Eventually, we removed Thomas from preschool and began home instruction. While the location was different, the conversation turned out to be much the same.
“Homeschooling is your job,” I used to tell Thomas, pointing to a list of spider spelling words and math problems. Once again, he vehemently objected. “But I don’t want to do spelling and math, Mommy. I just want to play with you.”
Once I began to learn about unschooling, I finally understood what Thomas had been trying to tell me all along. Preschool wasn’t his job. Homeschool wasn’t his job. His job was to play. He learned about his world through play. He pursued his passions through play. And he connected to me through play.
The light bulb went on. I set aside the spider spelling words and the teddy bear math counters. I sat on the floor next to my boy and asked, “What shall we play today?” And oh, what worlds opened up! From card games to puppet shows, from splashing in puddles to exploring the tide pools, we have played our way through the days. The learning we have gathered up like shells along the beach is rich and beautiful, all unexpected treasures.
Lesson Number Five: Small bodies can harbor great wisdom.
Too often, we dismiss our children’s greatest insights, smugly certain that because we’ve lived longer, we know better. Sometimes we do. Often we don’t.
Here are some of the nuggets Thomas has shared with me:
Mommy, you don’t have to worry about me so much. There’s nothing wrong with me (there wasn’t).
Mommy, I’ve been telling you all along that I don’t need school. I just need to be with you (he had, and he did).
Mommy, you know I’m a work in progress, just like everyone else (he certainly is).
Mommy, different people come from different backgrounds and sometimes it makes them fight. But really, we should all just try to give each other a little grace (don’t you agree?).
Mommy, unschooling is the best choice for me (without a doubt).
Mommy, someday I’m going to be a teller, but not like in the bank. I’m going to be a guy who goes around telling people the truth about God and our world (he already does).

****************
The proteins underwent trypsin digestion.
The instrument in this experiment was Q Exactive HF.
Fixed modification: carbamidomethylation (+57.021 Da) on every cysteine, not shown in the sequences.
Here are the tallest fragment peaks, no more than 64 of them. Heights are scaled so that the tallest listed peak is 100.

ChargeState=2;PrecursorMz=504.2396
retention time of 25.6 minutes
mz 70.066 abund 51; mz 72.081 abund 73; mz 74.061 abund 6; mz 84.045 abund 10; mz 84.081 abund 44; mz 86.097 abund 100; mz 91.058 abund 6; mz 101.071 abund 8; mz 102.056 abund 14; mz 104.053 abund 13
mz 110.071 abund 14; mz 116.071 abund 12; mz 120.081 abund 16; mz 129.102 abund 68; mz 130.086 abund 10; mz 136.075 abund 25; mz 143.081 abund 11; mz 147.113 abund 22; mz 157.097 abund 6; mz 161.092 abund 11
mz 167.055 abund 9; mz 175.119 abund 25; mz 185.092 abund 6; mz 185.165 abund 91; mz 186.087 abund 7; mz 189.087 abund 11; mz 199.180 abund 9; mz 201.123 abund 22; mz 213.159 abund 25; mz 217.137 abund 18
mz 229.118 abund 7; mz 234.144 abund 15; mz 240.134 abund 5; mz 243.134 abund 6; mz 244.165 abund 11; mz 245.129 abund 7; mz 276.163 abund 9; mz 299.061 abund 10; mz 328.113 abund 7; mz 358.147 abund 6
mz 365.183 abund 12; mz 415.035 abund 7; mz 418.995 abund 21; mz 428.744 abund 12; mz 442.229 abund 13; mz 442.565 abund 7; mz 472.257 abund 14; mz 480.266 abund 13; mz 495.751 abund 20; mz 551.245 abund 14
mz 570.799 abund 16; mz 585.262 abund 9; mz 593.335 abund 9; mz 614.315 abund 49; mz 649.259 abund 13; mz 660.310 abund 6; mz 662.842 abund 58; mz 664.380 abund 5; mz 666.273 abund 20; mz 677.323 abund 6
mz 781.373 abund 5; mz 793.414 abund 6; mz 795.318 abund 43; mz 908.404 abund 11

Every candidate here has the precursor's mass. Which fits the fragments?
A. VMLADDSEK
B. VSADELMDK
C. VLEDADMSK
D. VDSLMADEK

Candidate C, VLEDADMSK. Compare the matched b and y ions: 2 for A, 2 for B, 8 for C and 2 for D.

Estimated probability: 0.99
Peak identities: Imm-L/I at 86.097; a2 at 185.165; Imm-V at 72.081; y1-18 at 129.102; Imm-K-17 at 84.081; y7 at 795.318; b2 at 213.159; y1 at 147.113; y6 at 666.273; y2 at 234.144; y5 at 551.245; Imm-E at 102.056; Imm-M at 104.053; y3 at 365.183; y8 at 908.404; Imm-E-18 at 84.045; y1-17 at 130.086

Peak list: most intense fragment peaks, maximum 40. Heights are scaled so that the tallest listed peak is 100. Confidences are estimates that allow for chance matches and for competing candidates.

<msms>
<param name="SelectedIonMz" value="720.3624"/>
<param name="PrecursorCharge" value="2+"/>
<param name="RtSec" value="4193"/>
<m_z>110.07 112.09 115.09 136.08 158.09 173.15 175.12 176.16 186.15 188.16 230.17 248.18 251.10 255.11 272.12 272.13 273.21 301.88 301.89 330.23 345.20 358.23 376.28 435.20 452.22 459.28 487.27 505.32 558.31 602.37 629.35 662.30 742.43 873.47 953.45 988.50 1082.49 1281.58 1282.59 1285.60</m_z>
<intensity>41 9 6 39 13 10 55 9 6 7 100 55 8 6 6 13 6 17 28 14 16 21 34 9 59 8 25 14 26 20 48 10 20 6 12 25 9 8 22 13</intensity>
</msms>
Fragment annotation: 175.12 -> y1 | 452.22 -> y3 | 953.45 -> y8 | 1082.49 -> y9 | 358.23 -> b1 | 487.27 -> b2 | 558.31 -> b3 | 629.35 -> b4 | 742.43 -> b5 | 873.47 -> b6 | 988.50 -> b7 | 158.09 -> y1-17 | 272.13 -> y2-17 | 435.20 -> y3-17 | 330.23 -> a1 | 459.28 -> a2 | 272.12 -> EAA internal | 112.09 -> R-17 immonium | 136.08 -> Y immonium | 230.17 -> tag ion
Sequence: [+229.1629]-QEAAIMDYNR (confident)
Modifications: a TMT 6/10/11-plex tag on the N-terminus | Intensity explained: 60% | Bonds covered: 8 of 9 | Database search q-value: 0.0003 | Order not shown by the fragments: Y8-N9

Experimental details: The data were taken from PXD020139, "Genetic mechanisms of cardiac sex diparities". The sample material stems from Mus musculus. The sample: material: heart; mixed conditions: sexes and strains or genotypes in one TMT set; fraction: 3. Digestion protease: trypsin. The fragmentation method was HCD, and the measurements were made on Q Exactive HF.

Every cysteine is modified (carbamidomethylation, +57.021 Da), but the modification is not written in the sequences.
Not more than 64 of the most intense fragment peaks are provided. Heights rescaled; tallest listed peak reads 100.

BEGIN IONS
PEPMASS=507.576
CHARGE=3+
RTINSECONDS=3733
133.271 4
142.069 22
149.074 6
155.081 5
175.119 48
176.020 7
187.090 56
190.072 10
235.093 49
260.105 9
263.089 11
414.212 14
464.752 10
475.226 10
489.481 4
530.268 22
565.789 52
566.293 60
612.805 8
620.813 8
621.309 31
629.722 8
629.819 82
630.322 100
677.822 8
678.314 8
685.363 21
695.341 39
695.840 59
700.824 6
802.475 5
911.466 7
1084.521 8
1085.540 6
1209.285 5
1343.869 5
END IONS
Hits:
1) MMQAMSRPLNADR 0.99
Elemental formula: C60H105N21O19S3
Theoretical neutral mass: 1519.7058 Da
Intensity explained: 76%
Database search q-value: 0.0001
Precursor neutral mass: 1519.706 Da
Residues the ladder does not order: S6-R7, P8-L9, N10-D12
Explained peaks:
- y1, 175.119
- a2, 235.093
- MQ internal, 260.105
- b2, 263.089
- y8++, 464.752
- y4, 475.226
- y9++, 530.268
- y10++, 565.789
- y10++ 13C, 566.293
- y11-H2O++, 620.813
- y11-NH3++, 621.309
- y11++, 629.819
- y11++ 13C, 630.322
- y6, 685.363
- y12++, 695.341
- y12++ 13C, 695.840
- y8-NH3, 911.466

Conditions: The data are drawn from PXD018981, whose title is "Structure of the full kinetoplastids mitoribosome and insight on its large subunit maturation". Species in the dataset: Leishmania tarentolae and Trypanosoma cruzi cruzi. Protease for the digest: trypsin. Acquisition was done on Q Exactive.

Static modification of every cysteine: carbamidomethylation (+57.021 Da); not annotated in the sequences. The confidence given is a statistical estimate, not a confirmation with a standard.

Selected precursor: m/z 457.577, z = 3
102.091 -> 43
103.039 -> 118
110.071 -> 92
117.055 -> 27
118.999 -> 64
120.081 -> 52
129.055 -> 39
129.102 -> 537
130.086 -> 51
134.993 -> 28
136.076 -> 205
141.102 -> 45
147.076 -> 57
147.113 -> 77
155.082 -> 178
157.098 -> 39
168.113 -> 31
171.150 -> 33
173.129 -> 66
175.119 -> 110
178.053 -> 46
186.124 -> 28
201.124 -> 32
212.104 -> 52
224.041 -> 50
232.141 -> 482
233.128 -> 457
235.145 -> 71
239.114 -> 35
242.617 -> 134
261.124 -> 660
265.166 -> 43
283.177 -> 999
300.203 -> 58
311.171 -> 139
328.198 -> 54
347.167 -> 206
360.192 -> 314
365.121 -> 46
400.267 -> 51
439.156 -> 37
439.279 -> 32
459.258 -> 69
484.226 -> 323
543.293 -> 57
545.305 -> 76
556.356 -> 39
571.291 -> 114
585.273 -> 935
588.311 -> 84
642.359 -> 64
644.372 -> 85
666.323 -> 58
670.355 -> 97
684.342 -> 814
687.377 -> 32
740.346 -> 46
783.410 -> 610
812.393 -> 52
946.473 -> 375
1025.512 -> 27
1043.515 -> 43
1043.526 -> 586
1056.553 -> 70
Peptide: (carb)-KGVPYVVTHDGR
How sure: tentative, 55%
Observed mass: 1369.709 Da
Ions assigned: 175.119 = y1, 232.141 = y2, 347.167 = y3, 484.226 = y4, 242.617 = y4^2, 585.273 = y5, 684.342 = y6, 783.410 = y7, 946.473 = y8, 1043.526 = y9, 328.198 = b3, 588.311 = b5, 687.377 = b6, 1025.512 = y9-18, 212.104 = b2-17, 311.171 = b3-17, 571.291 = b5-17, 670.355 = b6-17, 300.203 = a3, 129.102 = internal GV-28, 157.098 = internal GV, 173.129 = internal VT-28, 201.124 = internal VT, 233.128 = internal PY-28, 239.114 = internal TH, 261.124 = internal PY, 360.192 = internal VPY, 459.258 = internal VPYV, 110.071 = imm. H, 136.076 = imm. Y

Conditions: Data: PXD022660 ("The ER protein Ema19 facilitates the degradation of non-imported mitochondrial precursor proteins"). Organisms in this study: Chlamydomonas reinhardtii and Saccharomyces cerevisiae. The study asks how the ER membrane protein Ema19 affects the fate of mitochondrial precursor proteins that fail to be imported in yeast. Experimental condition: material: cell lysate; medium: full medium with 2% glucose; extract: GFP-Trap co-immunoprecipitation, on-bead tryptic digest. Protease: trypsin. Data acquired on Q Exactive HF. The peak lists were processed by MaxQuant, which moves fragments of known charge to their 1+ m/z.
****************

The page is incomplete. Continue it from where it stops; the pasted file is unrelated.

And sometimes he just nails the plain, unadorned truth of the matter, such as when, in my grumpier moments, he reminds me of this indisputable fact:
Mommy––four kids. You had ‘em.
I’m thankful every day for the joy and the growth those four small, precious ones bring me.
Sometimes my images still overshadow reality.
Occasionally, I hear myself utter something that would make Mary Poppins drop her practically-perfect parasol in horror.
There are moments when my book learning fails me miserably, and I forget that mine is a story yet to be written.
From time to time, play feels like a waste and I long for a textbook and my favorite red marking pen.
Now and then, I forget that being forty-something doesn’t mean I can’t learn from someone thirty years my junior.
But always, in every moment, my son’s words are a part of me, reminding me of the blessing that every parent can receive, if only we learn to open our arms and embrace it.
“You already had a mommy to help you,” my wise little son explained. “So I came to be your little boy.”
Nicole Olson is a former elementary and special education teacher who now joyfully unschools her four extraordinary children. In her spare time, she maintains her website, unschoolers.org, writes books for adults and children, and occasionally manages to get a full night’s sleep.
This article was published in the January-February 2014 issue of HEM